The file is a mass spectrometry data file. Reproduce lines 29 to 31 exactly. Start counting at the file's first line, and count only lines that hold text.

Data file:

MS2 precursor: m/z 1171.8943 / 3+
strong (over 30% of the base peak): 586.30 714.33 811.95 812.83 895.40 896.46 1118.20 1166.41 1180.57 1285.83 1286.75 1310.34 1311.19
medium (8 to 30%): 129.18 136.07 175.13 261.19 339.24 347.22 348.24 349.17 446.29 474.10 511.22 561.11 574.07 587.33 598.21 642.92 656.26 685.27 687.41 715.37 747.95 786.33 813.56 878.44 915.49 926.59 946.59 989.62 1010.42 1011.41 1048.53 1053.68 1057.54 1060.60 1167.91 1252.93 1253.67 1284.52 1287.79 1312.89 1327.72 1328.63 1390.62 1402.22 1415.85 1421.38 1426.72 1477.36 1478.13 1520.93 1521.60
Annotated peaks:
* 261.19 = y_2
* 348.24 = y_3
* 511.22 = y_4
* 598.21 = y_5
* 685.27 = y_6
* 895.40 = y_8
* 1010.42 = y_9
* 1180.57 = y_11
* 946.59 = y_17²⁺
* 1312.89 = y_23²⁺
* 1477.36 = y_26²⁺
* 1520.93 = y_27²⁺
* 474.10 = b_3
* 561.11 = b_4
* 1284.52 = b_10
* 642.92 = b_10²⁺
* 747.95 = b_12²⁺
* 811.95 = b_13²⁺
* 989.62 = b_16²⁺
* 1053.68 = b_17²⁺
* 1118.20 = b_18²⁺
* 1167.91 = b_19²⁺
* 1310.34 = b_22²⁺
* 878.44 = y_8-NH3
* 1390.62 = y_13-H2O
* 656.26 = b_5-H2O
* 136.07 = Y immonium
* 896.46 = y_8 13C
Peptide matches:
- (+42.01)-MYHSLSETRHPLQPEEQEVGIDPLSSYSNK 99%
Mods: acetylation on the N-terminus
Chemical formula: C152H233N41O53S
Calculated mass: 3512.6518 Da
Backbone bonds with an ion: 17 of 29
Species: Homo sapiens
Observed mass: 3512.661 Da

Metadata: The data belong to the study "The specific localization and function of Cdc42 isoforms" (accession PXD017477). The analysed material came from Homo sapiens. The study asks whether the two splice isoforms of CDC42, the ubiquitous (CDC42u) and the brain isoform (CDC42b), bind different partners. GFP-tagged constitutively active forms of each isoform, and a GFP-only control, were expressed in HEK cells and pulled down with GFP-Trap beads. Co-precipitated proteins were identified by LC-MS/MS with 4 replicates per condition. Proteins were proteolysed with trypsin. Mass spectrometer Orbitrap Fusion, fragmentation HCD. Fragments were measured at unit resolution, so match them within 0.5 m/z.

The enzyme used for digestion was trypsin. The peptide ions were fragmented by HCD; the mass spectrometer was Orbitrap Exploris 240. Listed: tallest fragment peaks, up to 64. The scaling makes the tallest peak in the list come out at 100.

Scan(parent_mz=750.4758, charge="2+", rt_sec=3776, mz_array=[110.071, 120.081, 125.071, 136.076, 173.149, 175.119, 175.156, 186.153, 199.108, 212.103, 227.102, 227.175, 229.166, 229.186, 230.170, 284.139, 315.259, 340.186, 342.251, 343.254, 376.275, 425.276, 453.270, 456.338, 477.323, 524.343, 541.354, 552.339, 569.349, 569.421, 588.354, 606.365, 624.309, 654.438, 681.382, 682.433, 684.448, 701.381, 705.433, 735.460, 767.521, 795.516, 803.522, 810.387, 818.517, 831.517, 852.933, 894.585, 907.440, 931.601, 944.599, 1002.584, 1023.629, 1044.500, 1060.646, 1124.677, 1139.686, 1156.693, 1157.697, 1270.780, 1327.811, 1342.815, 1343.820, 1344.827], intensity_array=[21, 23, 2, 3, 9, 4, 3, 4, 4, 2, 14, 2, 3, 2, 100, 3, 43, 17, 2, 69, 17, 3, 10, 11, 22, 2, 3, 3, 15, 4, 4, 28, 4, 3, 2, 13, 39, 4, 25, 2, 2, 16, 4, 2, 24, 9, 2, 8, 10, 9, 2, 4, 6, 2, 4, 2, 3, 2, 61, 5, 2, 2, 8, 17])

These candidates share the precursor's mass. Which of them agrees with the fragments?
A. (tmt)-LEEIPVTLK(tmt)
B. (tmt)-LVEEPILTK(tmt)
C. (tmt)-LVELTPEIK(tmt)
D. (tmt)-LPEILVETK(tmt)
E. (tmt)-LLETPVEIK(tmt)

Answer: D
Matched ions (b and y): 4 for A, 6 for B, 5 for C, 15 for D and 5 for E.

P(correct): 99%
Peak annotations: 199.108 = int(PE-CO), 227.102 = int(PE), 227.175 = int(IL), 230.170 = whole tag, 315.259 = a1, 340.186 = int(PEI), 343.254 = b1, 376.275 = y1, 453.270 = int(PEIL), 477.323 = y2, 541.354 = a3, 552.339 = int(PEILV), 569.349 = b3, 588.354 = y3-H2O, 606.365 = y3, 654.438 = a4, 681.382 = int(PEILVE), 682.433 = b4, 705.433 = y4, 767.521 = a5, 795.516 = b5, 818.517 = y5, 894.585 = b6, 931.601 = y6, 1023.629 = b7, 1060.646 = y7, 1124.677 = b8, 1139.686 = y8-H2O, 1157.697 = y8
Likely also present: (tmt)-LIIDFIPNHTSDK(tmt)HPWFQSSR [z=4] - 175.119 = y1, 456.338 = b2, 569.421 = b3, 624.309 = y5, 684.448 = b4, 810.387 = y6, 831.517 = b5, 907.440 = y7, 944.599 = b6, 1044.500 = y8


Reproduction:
* 1390.62 = y_13-H2O
* 656.26 = b_5-H2O
* 136.07 = Y immonium